So, what does this all mean? What is the significance of these PET scans? The researchers originally hypothesized that by initiating an exchange with the gift of a sum of money to an anonymous partner, Player A must trust Player B. In return for this trust granted to him by a complete stranger, Player B would, according to social norms governing fairness and interdependence, reward Player A by returning half of his money so that both share equal investments and rewards from the exchange. Thus, in cases in which Player B keeps all of the money, he transgresses these norms governing social behavior, thereby wronging Player A. 2)Science Magazine. As the scans show, when given the opportunity to punish Player B for breaking these commonly accepted standards, Player A experienced psychological redress. That is, in these situations, revenge actually felt good! 3)Scientific American. To this, Dr. de Quervain comments,"These findings reflect the everyday experience that some people are willing to invest much more than others in punishing norm violations." 4)MSNBC Stories from Science.
De Quervain's observation may in fact be better understood when one considers that in all situations, both Players in the exchange remained anonymous and therefore acted as complete strangers. This could account for why Player A felt comfortable and in fact derived pleasure from inflicting "altruistic punishment," or action against a stranger who had broken a social code of behavior. Possibly, he acted not necessarily for himself, but rather out of "altruistic interests" for the good of humanity, collective society, rather than his individual self. Had Player B been a friend or acquaintance, the scans of Player A's brain activity may very well have produced different results. But, that is for another experiment to reveal.
To return to our discussion of Player As brain activity while he deliberated punishing the Player who broke his trust, it should be noted that another area of the brain simultaneously experienced heightened activity. This area, called the prefrontal cortex, generally comes into play when weighing the costs and benefits of a choice. In the case of Player A, his prefrontal cortex became activated while he compared "the satisfaction derived from punishment against the monetary cost of punishing." In fact, the scientists also found that as the cost of punishment increased, the satisfaction garnered decreased. 5)National Geographic. This weighing of options indicates a rational process that is important to remember in this discussion. Upon first glance, it seems quite bestial or "uncivilized" that a human being would feel pleasure from inflicting pain. However, as the scans of the prefrontal cortex indicate, the brain plays host to continual struggles. Though the findings are so new that any conclusive research expanding upon this study have yet to be published, it is possible that if Player A and B were to engage in a similar exchange, but in this instance, removed from anonymity, Player A's prefrontal cortex may indicate increased activity as Player A weighs the pros and cons of inflicting a penalty on a friend or punishing a transgressor of social norms.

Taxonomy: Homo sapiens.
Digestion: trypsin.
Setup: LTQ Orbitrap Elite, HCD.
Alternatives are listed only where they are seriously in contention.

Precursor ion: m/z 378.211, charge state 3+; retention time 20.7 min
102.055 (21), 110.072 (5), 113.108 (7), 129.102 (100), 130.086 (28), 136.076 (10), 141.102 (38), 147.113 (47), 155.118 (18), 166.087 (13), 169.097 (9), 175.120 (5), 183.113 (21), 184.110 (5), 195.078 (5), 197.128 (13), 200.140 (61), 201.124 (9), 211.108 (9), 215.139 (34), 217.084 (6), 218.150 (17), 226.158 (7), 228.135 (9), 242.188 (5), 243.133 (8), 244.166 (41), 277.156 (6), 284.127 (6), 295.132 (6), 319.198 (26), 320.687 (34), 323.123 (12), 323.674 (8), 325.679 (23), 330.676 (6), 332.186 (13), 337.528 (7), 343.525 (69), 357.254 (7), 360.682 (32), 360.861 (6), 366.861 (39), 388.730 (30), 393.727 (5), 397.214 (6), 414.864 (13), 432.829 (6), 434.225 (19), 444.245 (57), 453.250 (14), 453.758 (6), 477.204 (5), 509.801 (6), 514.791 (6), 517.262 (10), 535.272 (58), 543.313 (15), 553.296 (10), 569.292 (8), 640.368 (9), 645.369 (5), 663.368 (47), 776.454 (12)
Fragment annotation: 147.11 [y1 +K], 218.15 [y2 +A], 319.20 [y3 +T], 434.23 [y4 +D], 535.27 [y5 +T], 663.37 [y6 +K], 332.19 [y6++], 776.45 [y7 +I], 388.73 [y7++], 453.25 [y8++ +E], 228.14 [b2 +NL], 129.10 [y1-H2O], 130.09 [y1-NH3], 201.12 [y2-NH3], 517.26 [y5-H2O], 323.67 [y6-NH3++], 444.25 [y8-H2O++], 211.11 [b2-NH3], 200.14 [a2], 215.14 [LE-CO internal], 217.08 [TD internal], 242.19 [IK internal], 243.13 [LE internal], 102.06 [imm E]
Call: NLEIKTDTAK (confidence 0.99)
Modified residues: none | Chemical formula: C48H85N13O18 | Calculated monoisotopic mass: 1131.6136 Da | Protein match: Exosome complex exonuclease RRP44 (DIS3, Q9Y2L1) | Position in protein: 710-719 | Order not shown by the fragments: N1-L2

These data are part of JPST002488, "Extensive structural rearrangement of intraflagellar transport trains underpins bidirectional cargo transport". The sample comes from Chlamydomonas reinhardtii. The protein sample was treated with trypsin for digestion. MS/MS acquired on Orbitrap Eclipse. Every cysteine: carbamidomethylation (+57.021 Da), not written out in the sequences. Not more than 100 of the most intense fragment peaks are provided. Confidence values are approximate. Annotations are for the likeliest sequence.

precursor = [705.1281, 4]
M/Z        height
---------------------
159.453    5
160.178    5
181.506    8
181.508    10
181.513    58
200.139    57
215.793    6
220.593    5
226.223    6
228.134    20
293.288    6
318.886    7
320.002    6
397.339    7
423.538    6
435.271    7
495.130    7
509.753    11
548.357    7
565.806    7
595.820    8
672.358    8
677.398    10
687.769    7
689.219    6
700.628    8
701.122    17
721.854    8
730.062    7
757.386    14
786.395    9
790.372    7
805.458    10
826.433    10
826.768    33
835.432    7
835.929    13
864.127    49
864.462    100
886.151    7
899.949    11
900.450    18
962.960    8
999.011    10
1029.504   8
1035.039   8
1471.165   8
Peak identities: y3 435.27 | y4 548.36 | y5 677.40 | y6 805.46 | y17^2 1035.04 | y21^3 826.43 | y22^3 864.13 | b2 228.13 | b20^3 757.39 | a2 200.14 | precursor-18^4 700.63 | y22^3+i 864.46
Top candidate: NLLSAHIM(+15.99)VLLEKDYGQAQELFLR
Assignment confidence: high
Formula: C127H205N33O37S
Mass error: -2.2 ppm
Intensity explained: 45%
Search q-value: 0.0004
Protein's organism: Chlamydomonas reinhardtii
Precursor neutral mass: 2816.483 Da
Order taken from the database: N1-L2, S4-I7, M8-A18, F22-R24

In light of these startling findings, what is one left to think? Surely, the results of this study ring true to many if not all, but this is just one report, and there are many questions left unanswered. How/would the results be different if they included women? Given the evolutionarily differing roles of men and women in a community, would the regions of women's brain associated with conflict resolution and group cohesion be activated? Also, this study was conducted using a presumably Swiss population sample. How, if at all, would the results change, if scientists were to apply this experiment to cultures that were more individually-based? In such cultures, social norms would presumably be less important to the identity of the society and the well-being of others. If this is true, would Player As of this sample experience less activity in their dorsal striatum? And finally, to return to the original example of "the Bride," who exacts revenge on over 30-people, there is no possibility of scanning her fictional mind in order to better understand the processes of her behavior. However, she serves as a good, modern day example of an old, familiar archetype—that of the avenging warrior, determined to punish, and in fact, enjoy punishing, those who wronged her.